After the end of hostilities, an Agreement to unite the National Army with the Liberation Army into a new Guatemalan Army solved the final situation of “one country, two armies”. This F-47N arrived solo at La Aurora air base in Guatemala City. Gerald Delarm Amador was at the controls. Two weeks later, she received Guatemalan Air Force colors and serial number 0658. She flew solely to train two guatemalan pilots on the type, while the other pilots in training at the time learned to fly the new F-51D Mustangs that the Air Force began to receive in those same days.

Following the end of Guatemalan hostilities, the surviving Thunderbolt joined the country's unified air force as 0568. (photo via Augusto de León Fajardo)

Following the end of Guatemalan hostilities, the surviving Thunderbolt joined the country’s unified air force as 0568. (photo via Augusto de León Fajardo)

A color profile of the post-conflict Guatemalan F-47N. (photo via Augusto de León Fajardo)

A color profile of the post-conflict Guatemalan F-47N. (photo via Augusto de León Fajardo)

Interestingly, even though major fighting was over, the conflict sparked up again briefly following the rebel victory. A small force, composed mainly of Military School cadets, fired upon a Hospital under construction which was temporarily housing a detachment of the rebel Liberation Army that had come to Guatemala City to join in a combined parade the day before. The cadets were demanding the disolution of the Liberation Army, still a parallel force, and the inmediate formation of a new National Army, in advance of the date previously agreed upon. Gerald Delarm Amador flew a sortie in his lone F-47 during this skirmish on August 2nd, but the Air Force grounded the fighter soon after, declaring itself unwilling to fire upon the cadets.

On December 13th 1954, Delarm Amador flew The Sulfur back to Managua, Nicaragua, to return her to the Nicaraguan Air Force, who kept it without markings. In exchange, the Guatemalan Air Force received an ex-Swedish Air Force F-51D Mustang. Amador continued to fly the 44-89136 for Nicaragua. On January 15th, 1955, during a border dispute with Costa Rica, Amador shot down an opposing F-51D Mustang with his Thunderbolt. And thus, 44-89136 was the last F-47N ever to have an aerial victory.

An artists depiction of the Costa Rican Mustang falling to the Thunderbolt's guns on January 15th, 1955. (photo via Augusto de León Fajardo)

An artists depiction of the Costa Rican Mustang falling to the Thunderbolt’s guns on January 15th, 1955. (photo via Augusto de León Fajardo)

Some time later, 44-89136 finally received her Nicaraguan colors, wearing the military serial number GN-71. She never fired her guns in anger again, serving Nicaragua peacefully until the end of her military service in 1963. One of the CAF’s founding members, Lloyd P. Nolen, bought the Thunderbolt on February 11th, 1963 and brought her back to the USA to become part of the nascent Confederate Air Force (now known as the Commemorative Air Force). And there her American history began again…


WarbirdsNews wishes to thank Augusto de León Fajardo for his fascinating story. We hope that some of our readers might contribute to the P-47’s restoration HERE. According to the CAF... To begin the next phase of putting the P-47 back in the air, the project needs a clear survey and assessment. In particular, the carry-through spars need to be carefully inspected for corrosion. Currently several of these spars appear to have surface corrosion, not uncommon due to the haste with which these 4 spars were made during World War II. It will also need to be determined if the wings can still be made airworthy. Additional areas needing close inspection include: the engine mounts, the propeller hub, the fuel tanks and the cowling and cowl flap assemblies.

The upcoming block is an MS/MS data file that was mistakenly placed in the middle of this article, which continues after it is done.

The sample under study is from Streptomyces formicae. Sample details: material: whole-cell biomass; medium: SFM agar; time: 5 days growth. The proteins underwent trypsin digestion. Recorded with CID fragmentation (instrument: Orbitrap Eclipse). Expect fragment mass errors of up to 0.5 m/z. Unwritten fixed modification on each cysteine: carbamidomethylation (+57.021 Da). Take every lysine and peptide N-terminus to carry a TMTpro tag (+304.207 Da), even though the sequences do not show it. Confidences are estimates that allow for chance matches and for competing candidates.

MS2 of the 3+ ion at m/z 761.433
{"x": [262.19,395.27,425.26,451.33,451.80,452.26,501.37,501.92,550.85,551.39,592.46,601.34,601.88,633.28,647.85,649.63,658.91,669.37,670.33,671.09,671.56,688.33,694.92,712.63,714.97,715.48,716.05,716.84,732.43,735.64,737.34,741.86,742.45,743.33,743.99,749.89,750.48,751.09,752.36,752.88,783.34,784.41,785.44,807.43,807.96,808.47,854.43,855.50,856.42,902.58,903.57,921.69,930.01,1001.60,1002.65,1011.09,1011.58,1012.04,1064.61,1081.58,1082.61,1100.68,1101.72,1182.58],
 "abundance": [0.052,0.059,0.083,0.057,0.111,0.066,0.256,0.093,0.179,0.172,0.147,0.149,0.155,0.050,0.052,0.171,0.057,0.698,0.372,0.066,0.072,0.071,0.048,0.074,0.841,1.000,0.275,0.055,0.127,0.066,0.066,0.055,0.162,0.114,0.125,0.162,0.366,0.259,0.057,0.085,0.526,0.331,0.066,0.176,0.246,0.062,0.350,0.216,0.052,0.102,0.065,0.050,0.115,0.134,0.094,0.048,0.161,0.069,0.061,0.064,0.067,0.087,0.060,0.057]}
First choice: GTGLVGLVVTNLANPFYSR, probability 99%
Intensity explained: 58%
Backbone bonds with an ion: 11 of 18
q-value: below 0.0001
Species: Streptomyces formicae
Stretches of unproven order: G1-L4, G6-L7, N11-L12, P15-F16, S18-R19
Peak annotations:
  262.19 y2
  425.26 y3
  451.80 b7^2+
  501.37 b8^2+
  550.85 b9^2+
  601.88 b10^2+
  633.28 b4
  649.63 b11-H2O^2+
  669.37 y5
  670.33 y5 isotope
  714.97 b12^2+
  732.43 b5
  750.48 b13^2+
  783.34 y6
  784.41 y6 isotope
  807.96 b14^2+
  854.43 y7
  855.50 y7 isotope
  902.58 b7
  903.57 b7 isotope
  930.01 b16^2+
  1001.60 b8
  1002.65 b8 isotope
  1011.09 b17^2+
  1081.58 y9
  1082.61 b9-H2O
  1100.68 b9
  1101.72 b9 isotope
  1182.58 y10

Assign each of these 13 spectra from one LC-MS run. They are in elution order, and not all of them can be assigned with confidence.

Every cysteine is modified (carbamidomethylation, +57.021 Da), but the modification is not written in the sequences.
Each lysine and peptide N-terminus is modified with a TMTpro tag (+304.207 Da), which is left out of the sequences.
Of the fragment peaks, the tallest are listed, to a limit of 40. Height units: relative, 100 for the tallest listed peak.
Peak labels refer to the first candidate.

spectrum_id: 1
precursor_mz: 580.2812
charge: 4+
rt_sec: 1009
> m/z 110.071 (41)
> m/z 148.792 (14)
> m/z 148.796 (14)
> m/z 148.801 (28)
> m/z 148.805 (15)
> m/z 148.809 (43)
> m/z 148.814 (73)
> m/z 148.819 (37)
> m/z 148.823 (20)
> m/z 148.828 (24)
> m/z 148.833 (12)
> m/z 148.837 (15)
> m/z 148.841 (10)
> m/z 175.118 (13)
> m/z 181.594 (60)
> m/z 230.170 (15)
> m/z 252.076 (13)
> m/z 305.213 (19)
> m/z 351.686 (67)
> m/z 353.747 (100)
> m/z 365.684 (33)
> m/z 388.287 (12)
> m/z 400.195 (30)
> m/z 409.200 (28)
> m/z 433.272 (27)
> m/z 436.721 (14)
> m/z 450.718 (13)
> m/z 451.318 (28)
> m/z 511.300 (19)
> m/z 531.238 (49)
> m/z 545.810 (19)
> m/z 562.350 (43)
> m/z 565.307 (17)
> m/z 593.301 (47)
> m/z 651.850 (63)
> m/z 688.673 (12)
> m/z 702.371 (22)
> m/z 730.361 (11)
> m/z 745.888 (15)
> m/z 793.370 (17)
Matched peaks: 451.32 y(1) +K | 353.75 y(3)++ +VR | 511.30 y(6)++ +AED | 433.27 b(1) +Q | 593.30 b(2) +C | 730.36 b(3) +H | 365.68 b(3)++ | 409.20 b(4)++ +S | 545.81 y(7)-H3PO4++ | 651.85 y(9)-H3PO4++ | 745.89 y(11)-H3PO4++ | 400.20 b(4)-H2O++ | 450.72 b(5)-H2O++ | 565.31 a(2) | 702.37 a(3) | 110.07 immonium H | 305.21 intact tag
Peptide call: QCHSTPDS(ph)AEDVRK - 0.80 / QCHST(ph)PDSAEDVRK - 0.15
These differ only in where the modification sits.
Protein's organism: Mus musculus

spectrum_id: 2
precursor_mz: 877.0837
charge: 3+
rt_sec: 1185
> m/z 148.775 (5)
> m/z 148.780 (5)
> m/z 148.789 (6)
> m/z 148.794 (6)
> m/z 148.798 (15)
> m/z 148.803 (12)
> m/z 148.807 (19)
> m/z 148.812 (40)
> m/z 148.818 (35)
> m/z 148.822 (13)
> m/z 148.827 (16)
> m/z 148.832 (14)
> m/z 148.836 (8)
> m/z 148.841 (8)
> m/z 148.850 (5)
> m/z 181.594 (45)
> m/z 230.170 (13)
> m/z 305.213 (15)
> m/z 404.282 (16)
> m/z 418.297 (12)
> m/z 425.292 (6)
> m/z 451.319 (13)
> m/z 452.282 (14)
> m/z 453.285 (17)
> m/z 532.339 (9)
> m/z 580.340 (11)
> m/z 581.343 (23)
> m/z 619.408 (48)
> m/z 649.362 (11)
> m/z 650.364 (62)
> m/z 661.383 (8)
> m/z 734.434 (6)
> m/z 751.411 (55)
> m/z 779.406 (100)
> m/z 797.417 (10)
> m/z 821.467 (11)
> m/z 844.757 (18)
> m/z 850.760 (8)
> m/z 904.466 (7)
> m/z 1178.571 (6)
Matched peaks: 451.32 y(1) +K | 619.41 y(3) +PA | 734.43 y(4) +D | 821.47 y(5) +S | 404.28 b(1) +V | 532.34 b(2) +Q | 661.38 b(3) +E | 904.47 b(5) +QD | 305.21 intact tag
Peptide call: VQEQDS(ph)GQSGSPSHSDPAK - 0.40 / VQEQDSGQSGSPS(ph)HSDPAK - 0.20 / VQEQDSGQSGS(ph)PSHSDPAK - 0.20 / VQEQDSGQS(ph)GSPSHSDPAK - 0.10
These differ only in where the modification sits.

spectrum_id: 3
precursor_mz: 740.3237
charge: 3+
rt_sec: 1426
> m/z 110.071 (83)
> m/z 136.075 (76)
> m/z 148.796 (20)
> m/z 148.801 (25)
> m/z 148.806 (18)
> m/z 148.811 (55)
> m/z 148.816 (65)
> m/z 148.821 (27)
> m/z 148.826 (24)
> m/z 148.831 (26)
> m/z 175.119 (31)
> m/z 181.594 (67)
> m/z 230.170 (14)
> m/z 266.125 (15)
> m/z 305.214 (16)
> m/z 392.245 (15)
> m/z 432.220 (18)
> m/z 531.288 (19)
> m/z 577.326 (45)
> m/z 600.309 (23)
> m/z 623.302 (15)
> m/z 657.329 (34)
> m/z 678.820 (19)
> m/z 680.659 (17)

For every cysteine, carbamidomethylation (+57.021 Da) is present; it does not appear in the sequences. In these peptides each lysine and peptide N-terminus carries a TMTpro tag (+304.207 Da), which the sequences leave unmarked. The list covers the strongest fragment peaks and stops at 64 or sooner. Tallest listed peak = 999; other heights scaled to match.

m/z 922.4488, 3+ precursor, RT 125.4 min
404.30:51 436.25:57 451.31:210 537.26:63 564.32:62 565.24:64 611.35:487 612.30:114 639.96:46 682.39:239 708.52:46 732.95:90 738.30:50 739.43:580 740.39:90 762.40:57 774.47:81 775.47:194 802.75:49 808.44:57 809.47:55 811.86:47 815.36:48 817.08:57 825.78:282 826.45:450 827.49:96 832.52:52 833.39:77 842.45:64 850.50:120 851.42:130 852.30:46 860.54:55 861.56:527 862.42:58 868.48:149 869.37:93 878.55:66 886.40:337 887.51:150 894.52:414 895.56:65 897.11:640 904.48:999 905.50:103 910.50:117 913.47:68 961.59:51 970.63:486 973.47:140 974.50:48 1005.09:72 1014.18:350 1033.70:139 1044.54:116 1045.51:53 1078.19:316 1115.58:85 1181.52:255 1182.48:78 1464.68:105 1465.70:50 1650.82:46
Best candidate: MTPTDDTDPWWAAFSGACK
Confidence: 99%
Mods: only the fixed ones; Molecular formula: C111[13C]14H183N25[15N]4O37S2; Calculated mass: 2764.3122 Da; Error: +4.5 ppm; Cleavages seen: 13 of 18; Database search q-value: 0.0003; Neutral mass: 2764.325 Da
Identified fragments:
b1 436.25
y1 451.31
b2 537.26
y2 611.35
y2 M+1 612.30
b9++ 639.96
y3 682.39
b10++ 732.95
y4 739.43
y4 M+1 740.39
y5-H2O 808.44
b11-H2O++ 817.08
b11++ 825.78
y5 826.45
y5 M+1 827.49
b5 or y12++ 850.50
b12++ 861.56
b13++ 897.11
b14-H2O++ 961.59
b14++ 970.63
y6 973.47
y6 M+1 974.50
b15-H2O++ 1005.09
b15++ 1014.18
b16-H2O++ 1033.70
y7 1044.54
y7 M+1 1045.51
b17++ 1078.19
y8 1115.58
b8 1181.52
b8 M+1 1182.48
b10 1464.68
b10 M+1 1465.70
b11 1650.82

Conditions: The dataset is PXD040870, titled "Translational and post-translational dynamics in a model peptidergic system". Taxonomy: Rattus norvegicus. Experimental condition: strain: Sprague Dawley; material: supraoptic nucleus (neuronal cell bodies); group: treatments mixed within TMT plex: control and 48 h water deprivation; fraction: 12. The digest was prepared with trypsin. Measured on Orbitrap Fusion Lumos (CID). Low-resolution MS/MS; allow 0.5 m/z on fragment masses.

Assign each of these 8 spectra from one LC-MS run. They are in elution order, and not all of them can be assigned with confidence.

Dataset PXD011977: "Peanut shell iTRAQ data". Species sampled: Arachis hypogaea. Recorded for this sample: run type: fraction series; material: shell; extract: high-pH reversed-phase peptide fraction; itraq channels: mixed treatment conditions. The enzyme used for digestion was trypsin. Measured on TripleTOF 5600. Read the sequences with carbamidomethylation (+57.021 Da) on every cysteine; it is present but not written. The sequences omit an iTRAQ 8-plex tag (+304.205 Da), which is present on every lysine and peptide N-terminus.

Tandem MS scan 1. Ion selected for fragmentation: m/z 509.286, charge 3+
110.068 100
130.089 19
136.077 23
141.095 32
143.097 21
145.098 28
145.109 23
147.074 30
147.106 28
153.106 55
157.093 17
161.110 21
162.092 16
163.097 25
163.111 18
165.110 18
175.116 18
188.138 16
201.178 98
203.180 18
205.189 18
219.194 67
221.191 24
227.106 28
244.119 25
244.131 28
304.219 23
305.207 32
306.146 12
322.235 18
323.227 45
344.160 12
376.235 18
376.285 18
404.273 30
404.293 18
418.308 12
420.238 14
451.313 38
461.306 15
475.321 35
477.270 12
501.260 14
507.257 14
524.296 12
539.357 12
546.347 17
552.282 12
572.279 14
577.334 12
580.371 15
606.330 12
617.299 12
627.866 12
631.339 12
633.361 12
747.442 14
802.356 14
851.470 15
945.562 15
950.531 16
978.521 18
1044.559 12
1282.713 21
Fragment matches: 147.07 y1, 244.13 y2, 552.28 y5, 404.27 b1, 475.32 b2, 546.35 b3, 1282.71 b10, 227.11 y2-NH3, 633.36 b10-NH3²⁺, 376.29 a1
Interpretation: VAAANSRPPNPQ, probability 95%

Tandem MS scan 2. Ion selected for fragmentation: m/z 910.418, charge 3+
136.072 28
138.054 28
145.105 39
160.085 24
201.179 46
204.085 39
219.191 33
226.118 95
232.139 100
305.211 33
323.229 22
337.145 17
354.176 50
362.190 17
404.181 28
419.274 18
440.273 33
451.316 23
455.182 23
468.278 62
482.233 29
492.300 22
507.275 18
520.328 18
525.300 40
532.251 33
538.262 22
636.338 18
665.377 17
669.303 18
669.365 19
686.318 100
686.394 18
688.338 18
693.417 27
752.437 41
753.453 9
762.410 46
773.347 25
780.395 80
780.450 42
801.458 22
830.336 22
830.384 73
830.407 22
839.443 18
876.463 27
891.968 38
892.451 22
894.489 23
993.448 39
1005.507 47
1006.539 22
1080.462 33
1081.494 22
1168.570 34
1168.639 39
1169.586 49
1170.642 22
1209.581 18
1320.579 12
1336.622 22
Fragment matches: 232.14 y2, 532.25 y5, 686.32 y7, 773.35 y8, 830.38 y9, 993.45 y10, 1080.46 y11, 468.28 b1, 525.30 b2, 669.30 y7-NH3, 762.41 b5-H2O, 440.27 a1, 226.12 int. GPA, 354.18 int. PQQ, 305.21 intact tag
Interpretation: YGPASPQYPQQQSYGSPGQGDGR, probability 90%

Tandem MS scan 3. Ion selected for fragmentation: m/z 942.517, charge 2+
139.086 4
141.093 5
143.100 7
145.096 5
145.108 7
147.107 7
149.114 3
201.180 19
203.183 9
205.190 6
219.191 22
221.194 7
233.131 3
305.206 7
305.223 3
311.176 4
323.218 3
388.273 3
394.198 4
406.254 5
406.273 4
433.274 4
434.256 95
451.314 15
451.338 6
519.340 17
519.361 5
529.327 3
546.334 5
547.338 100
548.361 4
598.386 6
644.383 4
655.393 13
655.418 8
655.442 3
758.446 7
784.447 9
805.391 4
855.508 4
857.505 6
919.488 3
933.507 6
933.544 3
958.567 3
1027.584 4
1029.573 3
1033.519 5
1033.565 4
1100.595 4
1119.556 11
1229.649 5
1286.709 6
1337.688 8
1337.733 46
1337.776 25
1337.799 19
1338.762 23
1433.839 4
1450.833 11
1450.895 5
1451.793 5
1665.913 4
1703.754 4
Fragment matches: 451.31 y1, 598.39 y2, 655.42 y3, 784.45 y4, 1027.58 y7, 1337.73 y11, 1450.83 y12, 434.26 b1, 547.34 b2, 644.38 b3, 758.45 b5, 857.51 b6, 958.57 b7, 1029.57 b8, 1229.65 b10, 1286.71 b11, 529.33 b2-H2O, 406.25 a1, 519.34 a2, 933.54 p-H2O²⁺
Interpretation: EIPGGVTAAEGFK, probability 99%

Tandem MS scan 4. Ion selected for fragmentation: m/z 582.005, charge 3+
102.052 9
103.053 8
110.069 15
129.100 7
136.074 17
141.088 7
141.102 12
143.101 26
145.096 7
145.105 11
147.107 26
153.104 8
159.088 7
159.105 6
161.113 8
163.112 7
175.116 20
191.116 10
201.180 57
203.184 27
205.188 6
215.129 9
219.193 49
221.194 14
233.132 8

The CAF's F-47N Thunderbolt in Addison, Texas awaiting an inspection prior to the continuation of her restoration. (photo via CAF)

The CAF’s F-47N Thunderbolt in Addison, Texas awaiting an inspection prior to the continuation of her restoration. (photo via CAF)

 

9 Comments

  1. I think you meant to write that this aircraft was used by the CIA unmarked to make US involvement in the attack on Guatemala covert.

  2. Mike Restivo says:

    You most likely know this already but Aviation High School in N.Y.C. is an FAA certified repair facility and turns out the best in the industry. The shop teachers are the best you could get for instruction. I bet they would be willing to oversee top students (and retired staff) perform repairs on items sent to them or fabricate airframe replacements. Just a thought.

  3. Orlando Llenza says:

    What about the F-47 that was restored at the PR Air National Guard?

  4. Is that Lil Meaties Meat Chopper?

  5. Mark Semingson says:

    These aircraft are just so COOL even after WWII service they are such an amazing aircraft to…..see,watch in flight and look at close up as well!!😄👍

  6. The picture of Sulfato with no matkings taken from the Port side was taken by a 13 year old Giatemalan kid, Herbert Erdmenger with a Kodak Box camera

  7. 13 year old Guatemalan kid…

  8. Herbert Erdmenger says:

    The first photo of Sulfato, with 4 persons near it, was taken by Maj. Rick Ibargüen way back in 1954, and not by a Augusto de León Fajardo.

  9. Maj. Rick Ibargüen says:

    I now fly T-28s (N55500 & N8574) which I also own. Willing to help restore El Salfato. Jerry DeLarm, the pilot that flew El Salfato, was not a friend of mine by we knew each other. Jerry, was not a “Pilot”, he was a performer.He was a strange person, played the guitar and wore shades at all times, along with a cigarrette in his mouth that never somoked..